Accession Number : ADA544291


Title :   On Death Ground: Why Weak States Resist Great Powers Explaining Coercion Failure in Asymmetric Interstate Conflict


Descriptive Note : Doctoral thesis


Corporate Author : MASSACHUSETTS INST OF TECH CAMBRIDGE


Personal Author(s) : Haun, Phil


Full Text : https://apps.dtic.mil/dtic/tr/fulltext/u2/a544291.pdf


Report Date : Sep 2010


Pagination or Media Count : 500


Abstract : Great Powers often adopt coercive strategies, threatening or using limited force to convince weak states to comply with their demands. While coercive strategies have succeeded in just over half of asymmetric crises since World War I, there remain a number of cases in which weak states have chosen to resist. With their tremendous military advantage, why is it that Great Powers so often fail to coerce weak states? While a high probability of victory in war gives them the leverage to make high level demands of a weak target, concession to such demands can threaten the very survival of the weaker state, its regime, or its regime leadership. Perceiving its survival to be threatened at any level, a target will likely resist, so long as it has the means to do so. Commitment problems have also been cited as an explanation for why states cannot reach peaceful agreements. Yet Great Powers have, in fact, largely been able to overcome commitment issues in asymmetric conflicts by forming coalitions, by involving third party Great Powers in negotiations, making incremental tit-for-tat concessions, and taking diplomatic measures to reduce the target's audience costs. Finally, externalities such as international norms against invading a sovereign state without first seeking resolution through the United Nations have increased the costs to a Great Power for employing a brute force war strategy. In such cases, in fact, a Great Power may first choose a coercive strategy designed to fail in order to obtain justification for its preferred strategy of war. To reach these conclusions, I introduce a game theoretic model for asymmetric coercion calculate equilibrium conditions, and formulate hypotheses for coercion failure based on survival and commitment issues.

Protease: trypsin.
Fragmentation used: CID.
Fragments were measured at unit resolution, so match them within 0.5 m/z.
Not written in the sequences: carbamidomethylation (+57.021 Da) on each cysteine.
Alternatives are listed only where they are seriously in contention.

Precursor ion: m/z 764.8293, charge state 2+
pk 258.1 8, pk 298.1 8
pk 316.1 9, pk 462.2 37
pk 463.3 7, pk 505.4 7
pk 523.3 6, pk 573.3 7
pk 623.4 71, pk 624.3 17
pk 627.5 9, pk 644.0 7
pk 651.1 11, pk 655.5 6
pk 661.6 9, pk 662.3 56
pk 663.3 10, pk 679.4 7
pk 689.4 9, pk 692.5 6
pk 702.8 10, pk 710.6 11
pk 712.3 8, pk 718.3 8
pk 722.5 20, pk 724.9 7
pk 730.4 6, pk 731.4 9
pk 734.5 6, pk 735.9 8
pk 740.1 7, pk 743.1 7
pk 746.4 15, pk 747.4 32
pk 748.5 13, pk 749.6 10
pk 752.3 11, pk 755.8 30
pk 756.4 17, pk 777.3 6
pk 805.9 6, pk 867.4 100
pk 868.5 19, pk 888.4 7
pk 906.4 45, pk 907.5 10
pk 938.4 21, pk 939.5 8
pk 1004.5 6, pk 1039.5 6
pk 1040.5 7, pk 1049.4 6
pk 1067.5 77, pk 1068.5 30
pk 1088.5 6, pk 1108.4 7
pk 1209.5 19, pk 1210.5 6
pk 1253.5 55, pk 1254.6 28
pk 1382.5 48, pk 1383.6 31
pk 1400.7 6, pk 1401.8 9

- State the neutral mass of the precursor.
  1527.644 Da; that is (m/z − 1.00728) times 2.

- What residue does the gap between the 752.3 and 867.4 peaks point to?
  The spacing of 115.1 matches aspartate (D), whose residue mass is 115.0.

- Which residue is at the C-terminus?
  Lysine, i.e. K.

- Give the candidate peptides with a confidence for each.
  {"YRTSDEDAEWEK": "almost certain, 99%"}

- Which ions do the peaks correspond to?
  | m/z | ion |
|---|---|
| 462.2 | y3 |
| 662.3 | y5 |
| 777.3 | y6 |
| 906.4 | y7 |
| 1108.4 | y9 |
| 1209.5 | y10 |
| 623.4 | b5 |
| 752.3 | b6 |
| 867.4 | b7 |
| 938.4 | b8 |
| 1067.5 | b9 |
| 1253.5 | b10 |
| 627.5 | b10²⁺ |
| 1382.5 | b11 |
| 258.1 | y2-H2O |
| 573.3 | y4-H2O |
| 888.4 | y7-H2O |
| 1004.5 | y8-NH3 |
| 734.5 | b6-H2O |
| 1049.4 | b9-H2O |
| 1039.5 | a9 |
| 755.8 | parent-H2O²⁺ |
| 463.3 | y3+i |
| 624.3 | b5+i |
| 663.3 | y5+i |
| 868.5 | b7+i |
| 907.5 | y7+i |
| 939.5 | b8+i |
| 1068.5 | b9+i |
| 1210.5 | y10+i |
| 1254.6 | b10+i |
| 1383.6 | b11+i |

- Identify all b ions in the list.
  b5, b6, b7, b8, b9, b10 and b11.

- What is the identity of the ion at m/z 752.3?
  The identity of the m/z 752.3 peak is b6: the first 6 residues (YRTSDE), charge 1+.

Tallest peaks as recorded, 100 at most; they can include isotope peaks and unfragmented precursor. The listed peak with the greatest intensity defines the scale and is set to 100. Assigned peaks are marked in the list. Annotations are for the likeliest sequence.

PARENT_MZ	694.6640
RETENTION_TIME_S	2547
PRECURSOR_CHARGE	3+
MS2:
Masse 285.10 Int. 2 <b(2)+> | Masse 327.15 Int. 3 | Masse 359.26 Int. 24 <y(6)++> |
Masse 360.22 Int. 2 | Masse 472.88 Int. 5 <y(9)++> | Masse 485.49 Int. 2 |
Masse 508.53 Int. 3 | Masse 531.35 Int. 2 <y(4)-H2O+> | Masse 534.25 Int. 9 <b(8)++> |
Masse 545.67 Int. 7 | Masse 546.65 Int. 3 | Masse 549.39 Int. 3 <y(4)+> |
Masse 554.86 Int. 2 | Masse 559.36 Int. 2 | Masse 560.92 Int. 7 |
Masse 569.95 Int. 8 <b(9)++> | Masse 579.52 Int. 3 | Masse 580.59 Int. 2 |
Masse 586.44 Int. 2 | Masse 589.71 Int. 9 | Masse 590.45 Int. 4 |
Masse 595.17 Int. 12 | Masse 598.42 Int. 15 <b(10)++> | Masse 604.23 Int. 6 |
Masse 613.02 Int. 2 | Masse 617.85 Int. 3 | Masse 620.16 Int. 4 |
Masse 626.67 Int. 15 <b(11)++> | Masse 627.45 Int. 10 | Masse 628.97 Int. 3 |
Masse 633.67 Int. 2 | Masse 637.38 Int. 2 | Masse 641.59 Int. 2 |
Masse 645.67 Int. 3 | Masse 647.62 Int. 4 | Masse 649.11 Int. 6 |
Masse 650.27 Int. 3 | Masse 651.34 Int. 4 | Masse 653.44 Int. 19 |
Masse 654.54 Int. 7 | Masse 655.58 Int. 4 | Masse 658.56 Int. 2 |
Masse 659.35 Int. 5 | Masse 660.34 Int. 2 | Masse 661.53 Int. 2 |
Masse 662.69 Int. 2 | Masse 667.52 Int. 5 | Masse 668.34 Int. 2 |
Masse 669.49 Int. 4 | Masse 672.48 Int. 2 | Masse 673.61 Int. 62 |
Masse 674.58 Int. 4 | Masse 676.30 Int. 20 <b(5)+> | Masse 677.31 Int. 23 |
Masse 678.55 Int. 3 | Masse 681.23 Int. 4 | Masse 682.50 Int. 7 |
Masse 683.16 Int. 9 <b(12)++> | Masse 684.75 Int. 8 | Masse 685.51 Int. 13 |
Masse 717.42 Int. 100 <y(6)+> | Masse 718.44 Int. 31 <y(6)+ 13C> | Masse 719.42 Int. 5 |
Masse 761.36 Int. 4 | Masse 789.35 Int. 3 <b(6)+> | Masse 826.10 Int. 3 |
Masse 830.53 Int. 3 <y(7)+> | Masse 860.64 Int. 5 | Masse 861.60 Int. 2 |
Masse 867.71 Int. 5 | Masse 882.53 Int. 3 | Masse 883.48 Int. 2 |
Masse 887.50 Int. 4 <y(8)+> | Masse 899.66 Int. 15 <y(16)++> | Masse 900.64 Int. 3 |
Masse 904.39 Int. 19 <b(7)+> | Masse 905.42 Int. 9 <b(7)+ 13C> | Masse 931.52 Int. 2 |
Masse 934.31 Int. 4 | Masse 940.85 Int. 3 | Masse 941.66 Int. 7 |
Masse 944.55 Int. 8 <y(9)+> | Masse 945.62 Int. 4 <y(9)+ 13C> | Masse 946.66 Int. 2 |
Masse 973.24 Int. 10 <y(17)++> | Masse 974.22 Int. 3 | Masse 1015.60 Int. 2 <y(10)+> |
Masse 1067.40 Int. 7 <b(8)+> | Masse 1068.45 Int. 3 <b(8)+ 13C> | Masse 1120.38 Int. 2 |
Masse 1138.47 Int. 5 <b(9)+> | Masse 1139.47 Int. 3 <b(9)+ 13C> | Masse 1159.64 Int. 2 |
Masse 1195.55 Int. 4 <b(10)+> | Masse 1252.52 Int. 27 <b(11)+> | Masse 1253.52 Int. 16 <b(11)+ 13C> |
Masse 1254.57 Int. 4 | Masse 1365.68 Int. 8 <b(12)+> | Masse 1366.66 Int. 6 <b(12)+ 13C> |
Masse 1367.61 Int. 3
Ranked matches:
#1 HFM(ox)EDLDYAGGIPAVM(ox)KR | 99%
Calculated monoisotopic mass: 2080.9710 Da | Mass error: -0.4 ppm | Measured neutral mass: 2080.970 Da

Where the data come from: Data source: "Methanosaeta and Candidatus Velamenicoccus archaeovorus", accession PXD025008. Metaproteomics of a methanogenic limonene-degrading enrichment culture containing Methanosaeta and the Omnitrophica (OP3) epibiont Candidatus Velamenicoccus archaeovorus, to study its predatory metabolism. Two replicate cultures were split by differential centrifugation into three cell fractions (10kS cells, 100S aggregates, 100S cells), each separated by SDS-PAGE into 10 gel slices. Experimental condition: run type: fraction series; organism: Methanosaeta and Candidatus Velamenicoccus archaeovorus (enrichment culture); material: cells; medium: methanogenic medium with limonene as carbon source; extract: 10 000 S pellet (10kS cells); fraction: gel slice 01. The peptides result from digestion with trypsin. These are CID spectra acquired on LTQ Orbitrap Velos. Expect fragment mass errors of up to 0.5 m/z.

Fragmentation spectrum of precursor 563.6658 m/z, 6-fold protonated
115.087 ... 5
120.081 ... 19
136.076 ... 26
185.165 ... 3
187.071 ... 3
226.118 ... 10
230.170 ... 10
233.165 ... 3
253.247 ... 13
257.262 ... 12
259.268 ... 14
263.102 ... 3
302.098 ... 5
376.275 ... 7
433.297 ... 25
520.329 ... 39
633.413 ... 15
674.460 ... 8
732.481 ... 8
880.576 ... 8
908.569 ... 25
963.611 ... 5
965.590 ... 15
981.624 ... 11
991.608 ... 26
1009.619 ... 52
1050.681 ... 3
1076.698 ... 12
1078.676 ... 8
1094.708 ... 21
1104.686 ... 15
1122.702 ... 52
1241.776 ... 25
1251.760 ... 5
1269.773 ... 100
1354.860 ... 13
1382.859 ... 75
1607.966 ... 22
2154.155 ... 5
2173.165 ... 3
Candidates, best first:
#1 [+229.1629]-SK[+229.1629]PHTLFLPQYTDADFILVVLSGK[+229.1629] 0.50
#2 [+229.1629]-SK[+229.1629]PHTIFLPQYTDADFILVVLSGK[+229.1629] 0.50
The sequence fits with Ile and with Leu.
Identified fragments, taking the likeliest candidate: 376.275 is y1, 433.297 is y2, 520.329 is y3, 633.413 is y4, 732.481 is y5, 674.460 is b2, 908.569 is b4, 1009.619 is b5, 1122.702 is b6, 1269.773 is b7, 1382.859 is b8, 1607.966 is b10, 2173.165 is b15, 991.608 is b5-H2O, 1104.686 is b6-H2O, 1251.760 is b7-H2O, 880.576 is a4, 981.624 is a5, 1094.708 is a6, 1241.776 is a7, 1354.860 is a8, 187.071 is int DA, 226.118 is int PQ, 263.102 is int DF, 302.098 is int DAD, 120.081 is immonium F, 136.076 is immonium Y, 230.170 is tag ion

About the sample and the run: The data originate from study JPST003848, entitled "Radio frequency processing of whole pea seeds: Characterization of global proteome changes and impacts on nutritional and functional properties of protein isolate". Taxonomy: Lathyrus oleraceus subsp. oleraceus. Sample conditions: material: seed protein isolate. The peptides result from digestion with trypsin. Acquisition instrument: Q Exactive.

Descriptors :   *GAME THEORY , STRATEGY , LEADERSHIP , THESES , CONFLICT , POWER , HYPOTHESES , COERCIVE FORCE , WARFARE , ASYMMETRY


Subject Categories : Military Operations, Strategy and Tactics


Distribution Statement : APPROVED FOR PUBLIC RELEASE